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I have a makefile such as :

A : B
    echo "made A"
B : D
    echo "made B"

Here, B exists but D doesn't (sometimes, it does, sometimes it doesn't)

Now if I execute make, is shouts at me : make: * No rule to make target 'D', needed by 'B'. Stop.

Is there any way to behave correctly i.e. :

  • B and D don't exist : fail
  • B exists, D does and is newer than B , apply recipe
  • B exists, D exists but is older : don't do anything
  • if B exists and D doesn't : don't rebuild B (you can't) but you can use B to build A

using an empty line with D as target would always execute recipe to build B, but wiyhout D it cannot, so it's not wanted !

Is there any way ?

I found the solution of using an empty rule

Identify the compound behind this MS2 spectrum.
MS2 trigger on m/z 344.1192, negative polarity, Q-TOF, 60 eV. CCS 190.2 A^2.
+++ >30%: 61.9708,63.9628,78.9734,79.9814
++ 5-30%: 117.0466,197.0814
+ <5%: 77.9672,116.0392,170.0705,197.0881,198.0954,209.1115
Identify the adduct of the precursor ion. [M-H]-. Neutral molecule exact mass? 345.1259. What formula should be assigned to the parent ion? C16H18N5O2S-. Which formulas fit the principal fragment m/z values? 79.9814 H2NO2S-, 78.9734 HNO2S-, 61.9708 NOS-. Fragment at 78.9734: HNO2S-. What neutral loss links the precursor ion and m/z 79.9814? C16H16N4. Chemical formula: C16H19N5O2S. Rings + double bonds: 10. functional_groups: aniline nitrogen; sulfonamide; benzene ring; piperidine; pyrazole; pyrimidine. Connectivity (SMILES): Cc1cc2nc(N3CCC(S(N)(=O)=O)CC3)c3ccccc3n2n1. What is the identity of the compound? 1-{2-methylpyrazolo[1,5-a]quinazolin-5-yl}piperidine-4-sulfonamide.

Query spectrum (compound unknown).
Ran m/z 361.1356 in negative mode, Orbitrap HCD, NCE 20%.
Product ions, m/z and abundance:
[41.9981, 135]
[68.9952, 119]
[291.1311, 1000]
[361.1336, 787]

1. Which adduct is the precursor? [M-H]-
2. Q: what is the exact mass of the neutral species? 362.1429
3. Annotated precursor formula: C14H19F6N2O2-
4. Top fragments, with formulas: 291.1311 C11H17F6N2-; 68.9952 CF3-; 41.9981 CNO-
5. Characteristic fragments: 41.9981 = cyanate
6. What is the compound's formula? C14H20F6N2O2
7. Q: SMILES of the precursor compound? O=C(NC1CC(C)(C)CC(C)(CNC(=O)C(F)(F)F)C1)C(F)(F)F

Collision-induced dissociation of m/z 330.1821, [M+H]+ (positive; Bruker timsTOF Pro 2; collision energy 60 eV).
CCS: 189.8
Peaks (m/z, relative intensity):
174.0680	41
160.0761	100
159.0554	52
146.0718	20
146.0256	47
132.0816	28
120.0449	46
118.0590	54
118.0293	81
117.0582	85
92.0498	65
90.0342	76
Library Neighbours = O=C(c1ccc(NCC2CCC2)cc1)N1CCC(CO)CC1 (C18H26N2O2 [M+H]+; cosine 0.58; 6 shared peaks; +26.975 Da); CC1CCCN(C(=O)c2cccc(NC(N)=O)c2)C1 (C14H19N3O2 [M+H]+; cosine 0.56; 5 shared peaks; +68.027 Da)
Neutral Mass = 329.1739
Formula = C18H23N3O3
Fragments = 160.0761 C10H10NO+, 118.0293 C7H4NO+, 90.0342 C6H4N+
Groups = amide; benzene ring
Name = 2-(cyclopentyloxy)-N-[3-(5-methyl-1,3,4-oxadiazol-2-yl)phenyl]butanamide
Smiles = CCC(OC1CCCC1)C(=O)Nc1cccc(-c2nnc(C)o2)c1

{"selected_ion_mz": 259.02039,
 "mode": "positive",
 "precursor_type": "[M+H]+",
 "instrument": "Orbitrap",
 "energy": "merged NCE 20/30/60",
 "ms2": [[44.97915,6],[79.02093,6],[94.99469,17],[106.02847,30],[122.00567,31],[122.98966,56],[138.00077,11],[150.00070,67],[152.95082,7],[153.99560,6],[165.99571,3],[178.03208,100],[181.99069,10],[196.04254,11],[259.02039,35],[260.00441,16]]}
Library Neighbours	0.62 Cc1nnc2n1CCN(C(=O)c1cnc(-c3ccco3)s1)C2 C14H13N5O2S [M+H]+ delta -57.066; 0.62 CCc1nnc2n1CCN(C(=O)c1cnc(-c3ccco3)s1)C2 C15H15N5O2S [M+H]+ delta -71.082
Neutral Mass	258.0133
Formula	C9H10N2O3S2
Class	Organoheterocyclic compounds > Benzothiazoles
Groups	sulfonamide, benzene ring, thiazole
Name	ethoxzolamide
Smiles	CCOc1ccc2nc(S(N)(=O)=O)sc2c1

D : 

at the end, so that missing D will not fail. So now all is OK except B is redone if D is missing, which can be tested in B recipe :

B : D
    if [ D ] ; then echo "doing B with D"; fi

But it really seems hackish ...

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1 Answer 1

up vote 2 down vote accepted

You can get around the re-generation of B from an older D by marking B as intermediate:

 .INTERMEDIATE : B

You can then remove the empty rule for D, and your four criteria for "correct" behaviour are matched.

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thanks, that was it ! The GNU docmentation says .INTERMEDIATE The targets which .INTERMEDIATE depends on are treated as intermediate files. See Chains of Implicit Rules. , so I dismissed it as only relevant to Implicit rules. –  makapuf Nov 17 '11 at 16:52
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